Last year I finally made it to WisCon, which I’d been hoping to do for quite a while. It was a great weekend; I had more interesting conversations during and after panels than I’ve had at any other convention, I felt like it was a pretty welcoming space, and I met some great people there who I’ve kept up with on twitter and am really excited to see again this year. Because of course I’m going back. I think my partner and I both agreed that we needed to return this year on the flight home the last day.
I appreciated the range of panel topics; I was able to nerd out at panels about Deep Space 9, human/alien relationships, and sexism in fandom, and attend some fantastic political/social justice-y panels as well. Maybe the most emotionally intense one was a panel on inclusion in the fat acceptance movement, but I was most excited to go to the sex ed panel since it’s something I have MANY opinions on and my volunteer work gives me a pretty good idea of what people are (and more often, aren’t) learning in sex ed curricula.
It was very informative; I was able to to learn specific details about how abstinence-based sex ed works and the (very limited) ways parents can push back against it. I left the room feeling more angry about abstinence-based education than before (I was not previously aware that many states do not even specify that any sex education must be “medically accurate,” which is mind-boggling), but it was still good to be better-informed.
At that time I thought “next year if there’s another sex ed panel, assuming I’m still doing Scarleteen work I might ask to be on it.” This year there is, and I did! The official panel description is:
Sex Education for Kids: Consent Mechanics
It can be hard to know exactly when talk to your kids about sex and what to say. Let’s talk about what we’ve tried, how well it worked, and what lessons we’ve learned in the process. The Positive Consent model is different from how things were taught thirty years ago; how can we learn to model and teach it outside the “birds-and-bees” lecture?
I have never been on a panel of any sort, so I’m a little nervous; I made myself put my name in the first day signups opened so I couldn’t chicken out at the last minute. I think I’ve put in enough time at Scarleteen that I feel ready to present myself as some level of expert, or at least someone who’s thought quite a bit about consent and how to incorporate that into sex ed.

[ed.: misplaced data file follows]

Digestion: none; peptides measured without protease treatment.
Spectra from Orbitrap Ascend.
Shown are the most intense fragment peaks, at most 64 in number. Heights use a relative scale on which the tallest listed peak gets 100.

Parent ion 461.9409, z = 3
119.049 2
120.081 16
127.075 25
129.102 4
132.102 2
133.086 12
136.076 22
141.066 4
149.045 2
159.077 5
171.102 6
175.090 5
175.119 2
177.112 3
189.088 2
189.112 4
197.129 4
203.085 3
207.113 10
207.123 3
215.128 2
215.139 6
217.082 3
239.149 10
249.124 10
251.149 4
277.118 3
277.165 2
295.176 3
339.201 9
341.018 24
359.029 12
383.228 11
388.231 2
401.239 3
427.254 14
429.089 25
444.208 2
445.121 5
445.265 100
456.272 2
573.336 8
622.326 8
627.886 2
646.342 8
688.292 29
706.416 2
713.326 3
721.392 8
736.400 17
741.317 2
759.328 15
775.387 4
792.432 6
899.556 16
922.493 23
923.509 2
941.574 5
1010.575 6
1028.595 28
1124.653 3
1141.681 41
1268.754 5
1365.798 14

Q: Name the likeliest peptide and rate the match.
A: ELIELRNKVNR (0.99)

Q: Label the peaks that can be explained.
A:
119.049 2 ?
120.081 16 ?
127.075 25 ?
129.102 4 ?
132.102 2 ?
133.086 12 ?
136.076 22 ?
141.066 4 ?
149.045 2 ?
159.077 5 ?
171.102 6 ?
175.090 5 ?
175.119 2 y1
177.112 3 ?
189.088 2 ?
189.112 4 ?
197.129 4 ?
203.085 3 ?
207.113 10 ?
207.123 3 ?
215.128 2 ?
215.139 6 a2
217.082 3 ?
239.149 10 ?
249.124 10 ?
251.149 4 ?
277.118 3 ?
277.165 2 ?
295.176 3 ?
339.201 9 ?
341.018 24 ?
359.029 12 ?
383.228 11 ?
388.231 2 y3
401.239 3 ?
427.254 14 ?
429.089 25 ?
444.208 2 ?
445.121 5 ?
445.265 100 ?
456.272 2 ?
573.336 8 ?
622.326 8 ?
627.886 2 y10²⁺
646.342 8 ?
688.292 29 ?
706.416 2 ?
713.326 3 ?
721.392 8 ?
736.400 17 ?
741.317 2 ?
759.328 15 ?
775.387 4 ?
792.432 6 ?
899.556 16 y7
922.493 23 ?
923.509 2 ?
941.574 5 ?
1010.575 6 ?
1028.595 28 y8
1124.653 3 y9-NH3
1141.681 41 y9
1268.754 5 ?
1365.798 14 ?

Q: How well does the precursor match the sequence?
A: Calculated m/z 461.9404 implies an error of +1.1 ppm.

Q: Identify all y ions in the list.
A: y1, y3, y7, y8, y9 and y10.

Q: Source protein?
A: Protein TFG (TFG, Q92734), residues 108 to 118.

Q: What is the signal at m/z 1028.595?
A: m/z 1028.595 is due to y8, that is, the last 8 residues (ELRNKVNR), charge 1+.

Because I’m a huge nerd with a lot of ideas, I started an outline of things I’d love to bring up if I have the time that very afternoon. I can be over-talky when I’m excited about a topic, so my goal is to have well-organized notes I can refer to that can help me be more concise so I’m not stepping on other panelists’ toes. If we don’t get to all of my ideas that’s fine, but it’s fun to come up with my ideal list of subjects I’d enjoy talking about if time permits. I’ll make a post after the con with my thoughts and anything else that comes up during the panel.
I’m confirmed for this panel, which is exciting, and I also volunteered for a Rape Culture 101 panel that needed more panelists; so far I haven’t heard back about that one. I was a bit hesitant about volunteering, even though I know I have a lot to say on that topic and consider myself pretty well-informed on rape & sexual assault issues, but after a few people encouraged me I went ahead and did it. If I’m already a bit intimidated by being on one panel, another one shouldn’t be too much scarier, right? I think it’s a good idea in general to push myself to do things I find intimidating, so this is a great opportunity.
For any of y’all who may be at the con, please come say hi at the Sex Ed panel Saturday at 2:30 and possibly the Rape Culture 101 panel at 8:30am (bring coffee!) Saturday.
Now comes the hardest part: writing up a bio for the program. Those are tough!